De-weeding was planned and implemented in a systemic manner with the machinery & equipment - Pocklains (4 Nos), JCBs (3 Nos.), Dumpers (15 Nos.), specially modified boats (7 Nos).
The work was carried out with great efforts and diligence (14 to 16 Hr / Day) and continued for 78 Days without any holiday.
About 60 Persons per day were involved in the de-weeding process.
The entire operation was closely watched, monitored and successfully steered by the Commissioner of KMC.
Totally 8,400 Dumpers weed in wet condition was removed during this period.
Removal of water Hyacinth (2011-12)
Similar growth of water hyacinth or the similar conditions of water hyacinth was again developed in the 2011. So to remove water hyacinth KMC again implemented the deweeding operation by the end of 2011. The deweeding operation was implemented as follows by KMC.
De-weeding Operation (2011-12)
The de-weeding operation commenced on 05.12.2011. De-weeding operation completed on 14.04.2012.
De-weeding was planned and implemented in a systemic manner with the machinery & equipment and manpower as a fleet of 3 Pocklains, 3 Boats, 10 KMC staff, 15 Irrigation Dept. staff and 6 dumpers.
De-weeding operation was conducted from 9 am to 7 pm everyday. Daily about 35 dumper loads of weed was harvested.
EUROPEAN ACADEMIC RESEARCH- Vol. II, Issue 11/ February 2015 14318 Fig 5: October 2008 (Weed Infestation)
Fig 6: February 2009 (De-weeding Operation)
Present Status of The Rankala Lake
EUROPEAN ACADEMIC RESEARCH- Vol. II, Issue 11/ February 2015 14319 Fig. 7: Rankala Lake turning green due to blue green algae
Performance Evaluation of Conservation Measures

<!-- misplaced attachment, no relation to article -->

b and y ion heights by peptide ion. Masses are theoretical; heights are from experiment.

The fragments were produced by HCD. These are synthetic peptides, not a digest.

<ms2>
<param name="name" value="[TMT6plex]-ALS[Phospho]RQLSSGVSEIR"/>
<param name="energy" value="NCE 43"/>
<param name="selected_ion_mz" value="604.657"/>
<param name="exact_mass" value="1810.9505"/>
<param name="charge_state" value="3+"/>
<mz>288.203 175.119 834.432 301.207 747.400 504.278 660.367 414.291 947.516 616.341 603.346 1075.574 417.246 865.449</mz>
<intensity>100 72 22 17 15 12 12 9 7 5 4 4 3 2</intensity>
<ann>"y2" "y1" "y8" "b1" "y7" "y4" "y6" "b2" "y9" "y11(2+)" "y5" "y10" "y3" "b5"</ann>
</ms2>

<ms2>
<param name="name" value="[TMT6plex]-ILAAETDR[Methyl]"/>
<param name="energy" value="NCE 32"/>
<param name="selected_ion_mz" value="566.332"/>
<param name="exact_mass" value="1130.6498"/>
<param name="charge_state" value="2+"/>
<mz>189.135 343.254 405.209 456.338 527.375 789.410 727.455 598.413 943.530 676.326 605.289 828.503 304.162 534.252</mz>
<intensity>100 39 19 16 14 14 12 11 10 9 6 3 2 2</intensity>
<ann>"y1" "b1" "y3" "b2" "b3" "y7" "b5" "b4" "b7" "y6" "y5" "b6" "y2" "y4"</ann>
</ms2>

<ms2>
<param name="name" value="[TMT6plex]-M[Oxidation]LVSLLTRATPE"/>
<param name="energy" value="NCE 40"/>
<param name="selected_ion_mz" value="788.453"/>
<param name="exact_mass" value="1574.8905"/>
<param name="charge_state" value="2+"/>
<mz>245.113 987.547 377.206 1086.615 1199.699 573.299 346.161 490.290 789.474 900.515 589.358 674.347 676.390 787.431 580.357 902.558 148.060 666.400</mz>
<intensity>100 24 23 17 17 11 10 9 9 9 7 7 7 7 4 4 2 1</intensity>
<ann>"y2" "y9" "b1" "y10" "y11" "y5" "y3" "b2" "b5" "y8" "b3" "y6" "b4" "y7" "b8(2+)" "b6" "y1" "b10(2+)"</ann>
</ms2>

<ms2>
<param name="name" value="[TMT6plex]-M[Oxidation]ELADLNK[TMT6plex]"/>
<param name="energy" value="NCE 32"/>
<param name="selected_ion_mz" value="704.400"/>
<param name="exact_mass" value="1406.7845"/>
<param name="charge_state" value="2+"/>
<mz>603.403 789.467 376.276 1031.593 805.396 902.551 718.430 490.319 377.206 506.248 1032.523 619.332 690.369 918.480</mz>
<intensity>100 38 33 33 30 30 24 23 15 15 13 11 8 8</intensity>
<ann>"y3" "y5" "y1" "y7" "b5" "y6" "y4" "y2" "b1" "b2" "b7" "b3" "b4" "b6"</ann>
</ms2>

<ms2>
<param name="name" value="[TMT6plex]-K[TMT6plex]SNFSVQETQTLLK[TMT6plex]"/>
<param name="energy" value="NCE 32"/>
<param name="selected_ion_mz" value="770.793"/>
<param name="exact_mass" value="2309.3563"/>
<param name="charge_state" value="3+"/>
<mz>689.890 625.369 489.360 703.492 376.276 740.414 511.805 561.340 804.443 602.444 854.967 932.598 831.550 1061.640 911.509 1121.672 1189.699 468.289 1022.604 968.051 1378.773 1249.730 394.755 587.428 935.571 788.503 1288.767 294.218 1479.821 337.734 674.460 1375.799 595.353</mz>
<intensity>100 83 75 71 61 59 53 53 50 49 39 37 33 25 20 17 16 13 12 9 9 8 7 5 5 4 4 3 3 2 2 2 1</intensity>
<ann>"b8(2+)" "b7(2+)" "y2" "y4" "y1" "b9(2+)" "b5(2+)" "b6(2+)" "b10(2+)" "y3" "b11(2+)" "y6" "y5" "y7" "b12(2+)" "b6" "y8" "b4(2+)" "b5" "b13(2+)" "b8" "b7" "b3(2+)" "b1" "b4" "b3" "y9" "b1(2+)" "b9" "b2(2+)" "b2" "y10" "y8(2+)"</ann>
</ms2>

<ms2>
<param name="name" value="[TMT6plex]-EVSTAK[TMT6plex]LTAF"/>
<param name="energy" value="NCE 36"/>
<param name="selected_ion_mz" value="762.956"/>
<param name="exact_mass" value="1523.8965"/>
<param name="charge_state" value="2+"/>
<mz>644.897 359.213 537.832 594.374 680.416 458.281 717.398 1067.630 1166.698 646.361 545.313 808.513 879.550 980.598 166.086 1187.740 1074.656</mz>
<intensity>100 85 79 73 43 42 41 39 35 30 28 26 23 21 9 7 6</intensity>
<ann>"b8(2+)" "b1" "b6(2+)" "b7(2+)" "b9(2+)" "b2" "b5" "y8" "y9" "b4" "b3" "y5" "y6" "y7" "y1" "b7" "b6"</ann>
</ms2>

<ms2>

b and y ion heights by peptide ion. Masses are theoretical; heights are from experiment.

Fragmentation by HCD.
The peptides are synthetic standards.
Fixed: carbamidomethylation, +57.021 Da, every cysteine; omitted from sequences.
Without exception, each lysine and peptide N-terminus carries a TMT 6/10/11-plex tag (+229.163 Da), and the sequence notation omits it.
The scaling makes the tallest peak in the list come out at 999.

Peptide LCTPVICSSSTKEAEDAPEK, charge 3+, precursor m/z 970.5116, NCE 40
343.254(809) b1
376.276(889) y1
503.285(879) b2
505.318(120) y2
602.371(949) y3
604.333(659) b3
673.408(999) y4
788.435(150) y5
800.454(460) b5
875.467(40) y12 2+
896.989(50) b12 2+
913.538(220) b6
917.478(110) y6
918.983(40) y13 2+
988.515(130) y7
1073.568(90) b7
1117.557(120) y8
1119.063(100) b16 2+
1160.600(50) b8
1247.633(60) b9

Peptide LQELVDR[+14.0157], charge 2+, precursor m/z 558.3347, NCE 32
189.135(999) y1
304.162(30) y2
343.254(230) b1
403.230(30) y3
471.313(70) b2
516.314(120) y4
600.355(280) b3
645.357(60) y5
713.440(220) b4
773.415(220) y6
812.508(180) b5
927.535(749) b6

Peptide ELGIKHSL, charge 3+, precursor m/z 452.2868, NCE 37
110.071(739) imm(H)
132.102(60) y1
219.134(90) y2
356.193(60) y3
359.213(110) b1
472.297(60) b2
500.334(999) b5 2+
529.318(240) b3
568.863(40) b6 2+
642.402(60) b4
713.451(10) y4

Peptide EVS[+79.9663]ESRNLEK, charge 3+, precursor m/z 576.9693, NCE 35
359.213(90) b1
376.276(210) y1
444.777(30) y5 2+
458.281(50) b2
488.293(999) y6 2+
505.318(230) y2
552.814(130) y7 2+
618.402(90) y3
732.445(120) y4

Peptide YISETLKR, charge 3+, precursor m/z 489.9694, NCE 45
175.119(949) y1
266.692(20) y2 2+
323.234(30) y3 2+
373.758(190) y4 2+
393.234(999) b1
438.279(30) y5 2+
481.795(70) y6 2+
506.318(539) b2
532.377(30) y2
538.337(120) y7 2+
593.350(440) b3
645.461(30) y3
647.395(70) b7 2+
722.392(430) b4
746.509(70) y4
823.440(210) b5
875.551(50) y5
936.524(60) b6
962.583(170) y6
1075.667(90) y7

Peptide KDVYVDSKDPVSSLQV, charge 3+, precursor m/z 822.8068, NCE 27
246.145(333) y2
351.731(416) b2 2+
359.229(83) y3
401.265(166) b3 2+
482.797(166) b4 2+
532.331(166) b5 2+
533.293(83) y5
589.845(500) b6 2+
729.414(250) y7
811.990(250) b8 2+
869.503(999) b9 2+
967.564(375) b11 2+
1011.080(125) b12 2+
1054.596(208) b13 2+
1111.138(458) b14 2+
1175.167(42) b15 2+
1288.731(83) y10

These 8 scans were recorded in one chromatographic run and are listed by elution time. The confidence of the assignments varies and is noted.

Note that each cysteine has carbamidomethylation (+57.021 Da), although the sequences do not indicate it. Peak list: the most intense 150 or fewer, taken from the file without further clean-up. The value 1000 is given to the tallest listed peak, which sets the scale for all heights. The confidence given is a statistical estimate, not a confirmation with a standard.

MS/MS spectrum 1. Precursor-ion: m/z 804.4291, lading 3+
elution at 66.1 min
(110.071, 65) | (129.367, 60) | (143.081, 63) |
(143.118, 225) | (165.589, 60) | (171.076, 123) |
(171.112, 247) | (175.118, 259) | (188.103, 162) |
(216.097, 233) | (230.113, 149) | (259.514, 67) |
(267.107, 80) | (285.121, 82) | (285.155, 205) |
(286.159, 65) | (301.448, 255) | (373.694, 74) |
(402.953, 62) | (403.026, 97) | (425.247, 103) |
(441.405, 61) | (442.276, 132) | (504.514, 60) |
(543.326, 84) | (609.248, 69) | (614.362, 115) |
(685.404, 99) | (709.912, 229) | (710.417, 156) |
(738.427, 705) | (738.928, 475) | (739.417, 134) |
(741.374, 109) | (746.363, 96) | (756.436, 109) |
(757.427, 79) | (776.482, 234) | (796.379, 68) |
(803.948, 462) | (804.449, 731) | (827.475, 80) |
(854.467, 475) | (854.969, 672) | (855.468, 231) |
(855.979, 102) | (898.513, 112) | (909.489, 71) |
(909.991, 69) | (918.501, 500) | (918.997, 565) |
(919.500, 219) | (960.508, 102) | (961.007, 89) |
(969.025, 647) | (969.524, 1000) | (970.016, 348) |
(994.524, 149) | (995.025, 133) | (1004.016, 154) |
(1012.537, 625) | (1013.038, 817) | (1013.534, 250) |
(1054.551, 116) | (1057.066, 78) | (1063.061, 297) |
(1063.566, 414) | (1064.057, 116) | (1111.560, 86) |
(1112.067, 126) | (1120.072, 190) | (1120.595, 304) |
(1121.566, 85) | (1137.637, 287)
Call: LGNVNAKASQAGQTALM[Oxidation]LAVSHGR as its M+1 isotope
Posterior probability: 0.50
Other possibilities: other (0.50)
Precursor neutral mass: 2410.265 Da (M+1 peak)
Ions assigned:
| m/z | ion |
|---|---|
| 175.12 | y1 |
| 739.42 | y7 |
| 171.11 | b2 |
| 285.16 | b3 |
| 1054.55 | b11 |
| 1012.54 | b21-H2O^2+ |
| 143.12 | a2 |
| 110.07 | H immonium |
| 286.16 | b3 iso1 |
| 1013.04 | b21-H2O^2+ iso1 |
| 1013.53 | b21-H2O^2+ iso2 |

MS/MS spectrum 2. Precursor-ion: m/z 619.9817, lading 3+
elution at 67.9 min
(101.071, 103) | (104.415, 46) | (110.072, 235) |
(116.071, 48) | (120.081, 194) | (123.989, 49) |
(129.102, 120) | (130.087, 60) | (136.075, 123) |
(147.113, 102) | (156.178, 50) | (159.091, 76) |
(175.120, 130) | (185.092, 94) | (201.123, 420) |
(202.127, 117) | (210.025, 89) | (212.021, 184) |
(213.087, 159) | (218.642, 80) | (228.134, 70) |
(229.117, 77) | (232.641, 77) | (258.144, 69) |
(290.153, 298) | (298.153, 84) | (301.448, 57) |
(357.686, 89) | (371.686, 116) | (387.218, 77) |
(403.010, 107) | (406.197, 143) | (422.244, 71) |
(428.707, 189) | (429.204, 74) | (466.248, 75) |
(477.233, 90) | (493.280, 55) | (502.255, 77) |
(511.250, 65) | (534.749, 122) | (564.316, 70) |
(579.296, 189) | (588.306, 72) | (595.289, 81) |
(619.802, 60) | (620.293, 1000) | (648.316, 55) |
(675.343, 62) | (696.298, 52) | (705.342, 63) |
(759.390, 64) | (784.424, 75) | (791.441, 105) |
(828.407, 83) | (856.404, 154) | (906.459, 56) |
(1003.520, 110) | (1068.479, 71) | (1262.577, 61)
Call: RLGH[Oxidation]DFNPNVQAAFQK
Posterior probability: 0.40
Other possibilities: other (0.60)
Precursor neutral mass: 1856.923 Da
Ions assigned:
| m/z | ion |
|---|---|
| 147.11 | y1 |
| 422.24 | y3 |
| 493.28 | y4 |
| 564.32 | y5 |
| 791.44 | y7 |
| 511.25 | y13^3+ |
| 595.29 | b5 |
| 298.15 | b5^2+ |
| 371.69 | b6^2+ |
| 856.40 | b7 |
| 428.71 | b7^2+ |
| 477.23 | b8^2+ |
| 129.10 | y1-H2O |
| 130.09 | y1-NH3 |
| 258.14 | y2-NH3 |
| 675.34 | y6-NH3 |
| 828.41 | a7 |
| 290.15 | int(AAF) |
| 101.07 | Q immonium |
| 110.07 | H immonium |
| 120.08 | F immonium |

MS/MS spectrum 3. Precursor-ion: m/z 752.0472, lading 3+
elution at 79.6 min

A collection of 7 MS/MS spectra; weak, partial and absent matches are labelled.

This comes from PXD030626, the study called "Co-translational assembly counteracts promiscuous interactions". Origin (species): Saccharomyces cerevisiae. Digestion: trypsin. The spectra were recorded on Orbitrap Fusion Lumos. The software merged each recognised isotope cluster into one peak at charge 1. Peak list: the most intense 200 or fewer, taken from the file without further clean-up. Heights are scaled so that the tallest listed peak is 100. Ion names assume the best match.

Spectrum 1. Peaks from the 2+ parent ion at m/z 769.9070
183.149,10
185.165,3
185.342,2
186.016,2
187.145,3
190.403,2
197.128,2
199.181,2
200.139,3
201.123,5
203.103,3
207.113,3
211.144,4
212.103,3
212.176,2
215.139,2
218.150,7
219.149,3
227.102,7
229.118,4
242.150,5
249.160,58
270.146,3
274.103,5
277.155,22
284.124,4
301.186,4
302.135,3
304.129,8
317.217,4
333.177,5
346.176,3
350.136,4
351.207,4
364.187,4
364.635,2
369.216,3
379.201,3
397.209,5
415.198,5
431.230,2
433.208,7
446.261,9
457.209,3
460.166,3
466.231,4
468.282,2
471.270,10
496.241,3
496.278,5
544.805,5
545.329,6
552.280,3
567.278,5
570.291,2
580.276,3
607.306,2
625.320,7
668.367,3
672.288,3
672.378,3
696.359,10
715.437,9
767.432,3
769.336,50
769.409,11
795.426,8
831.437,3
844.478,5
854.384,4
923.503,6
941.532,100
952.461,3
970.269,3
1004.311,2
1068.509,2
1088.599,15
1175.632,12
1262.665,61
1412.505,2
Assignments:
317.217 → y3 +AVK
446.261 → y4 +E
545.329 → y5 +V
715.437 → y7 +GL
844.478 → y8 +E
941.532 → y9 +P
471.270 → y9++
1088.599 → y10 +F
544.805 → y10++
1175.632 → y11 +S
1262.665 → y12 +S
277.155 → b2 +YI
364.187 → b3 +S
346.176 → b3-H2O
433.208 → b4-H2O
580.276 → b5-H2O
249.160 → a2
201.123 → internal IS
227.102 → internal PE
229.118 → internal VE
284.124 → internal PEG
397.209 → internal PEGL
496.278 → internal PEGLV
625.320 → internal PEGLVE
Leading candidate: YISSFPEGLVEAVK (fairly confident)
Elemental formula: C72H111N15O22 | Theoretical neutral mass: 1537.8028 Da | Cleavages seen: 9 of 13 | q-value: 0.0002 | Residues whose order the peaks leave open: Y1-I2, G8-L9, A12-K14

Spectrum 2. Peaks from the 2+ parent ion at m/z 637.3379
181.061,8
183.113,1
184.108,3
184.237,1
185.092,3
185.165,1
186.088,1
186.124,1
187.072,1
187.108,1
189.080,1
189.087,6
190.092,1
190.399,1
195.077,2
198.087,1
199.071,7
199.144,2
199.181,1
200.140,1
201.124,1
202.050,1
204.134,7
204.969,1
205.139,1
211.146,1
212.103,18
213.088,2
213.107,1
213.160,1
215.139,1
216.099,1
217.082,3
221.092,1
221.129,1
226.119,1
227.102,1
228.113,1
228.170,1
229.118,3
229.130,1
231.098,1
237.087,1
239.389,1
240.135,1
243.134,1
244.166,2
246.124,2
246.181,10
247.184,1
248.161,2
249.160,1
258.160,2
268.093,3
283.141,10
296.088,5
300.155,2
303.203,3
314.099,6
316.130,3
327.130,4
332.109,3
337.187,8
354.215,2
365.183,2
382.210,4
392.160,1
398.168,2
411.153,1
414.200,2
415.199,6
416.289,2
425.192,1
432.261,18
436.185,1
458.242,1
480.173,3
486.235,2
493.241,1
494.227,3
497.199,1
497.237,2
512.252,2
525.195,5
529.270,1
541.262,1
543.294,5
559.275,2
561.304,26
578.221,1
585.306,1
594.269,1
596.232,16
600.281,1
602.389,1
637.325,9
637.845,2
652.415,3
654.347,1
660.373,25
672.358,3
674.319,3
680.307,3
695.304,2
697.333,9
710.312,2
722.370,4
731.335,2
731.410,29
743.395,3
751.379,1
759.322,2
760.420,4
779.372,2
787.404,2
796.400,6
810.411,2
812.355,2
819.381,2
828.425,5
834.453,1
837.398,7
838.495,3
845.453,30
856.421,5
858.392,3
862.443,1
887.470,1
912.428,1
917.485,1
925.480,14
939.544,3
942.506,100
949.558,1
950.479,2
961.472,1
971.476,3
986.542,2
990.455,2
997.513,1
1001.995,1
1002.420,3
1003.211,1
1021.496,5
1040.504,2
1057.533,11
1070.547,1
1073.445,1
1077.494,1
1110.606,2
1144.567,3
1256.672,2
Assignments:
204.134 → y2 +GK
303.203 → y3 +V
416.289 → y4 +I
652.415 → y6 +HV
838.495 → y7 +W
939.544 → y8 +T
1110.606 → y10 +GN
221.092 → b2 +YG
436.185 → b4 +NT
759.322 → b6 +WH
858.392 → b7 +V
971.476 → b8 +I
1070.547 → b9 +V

Since 2000 or from before that water hyacinth removal works are been implemented onto the Rankala Lake by KMC. Most of this works were manual and mechanical removal of water hyacinth. This conservation measures were repetitive because they won’t able to stop the growth of water hyacinth but this measures cleaned Rankala Lake for that period by removing water hyacinth. The evaluation of this works implemented was done in the Table 2 in the form of failures and achievements of this conservation measures.
Table 2: Performance evaluation of conservation measures in terms of failures and achievements
measure Achievements Failures
Biological Removal (2000)
Reduced the concentration of water
Long lasting effect
Minimum cost and maximum output
Removal of water hyacinth from root
Very effective when implemented
Not entire removal, in some patches
hyacinth and hydrilla were seen in the
Caused problem of dying and decaying
Added to organic load in the lake
environment due to decay
In functioning period caused problem
of Recreation and mosquitoes and nuisance
Deweeding operation: Manual and Mechanical Removal (2009)
completely cleared off the weed
lake was clean for recreation purpose
after its implementation
Chronic removal in stipulated time
Cleared also quarries located in the
premises of the Rankala lake
Not root removal of water hyacinth
Oil spill observed
Not long lasting effect
EUROPEAN ACADEMIC RESEARCH- Vol. II, Issue 11/ February 2015 14320
Operation: Manual and
Chronic removal in stipulated time
lake was clean for recreation purpose
after its implementation
Not long lasting effect
Additional Measures for Effective Implementation
Deweeding operation should be implemented with special modifications provided to the earth moving machinery components
The modified mechanical boats should be in operation.
Removed weeds should be placed on the lake bank for dewatering before being carried away to dumping site
Arrangements should be made to confine spread of weed mats during removal
after its dewatering ther should be systematic handling of the harvested weed for disposal The entire Incision & Drainage works should be completed on a war footing so as to stop
ingress of dry weather flow in Lake.
Shyam Society pumping station should be kept in operation during power failures so as to minimize the existing ingress (3-4 MLD).
There should be manpower deployment for routine lake surveillance and maintenance of infrastructure under NLCP.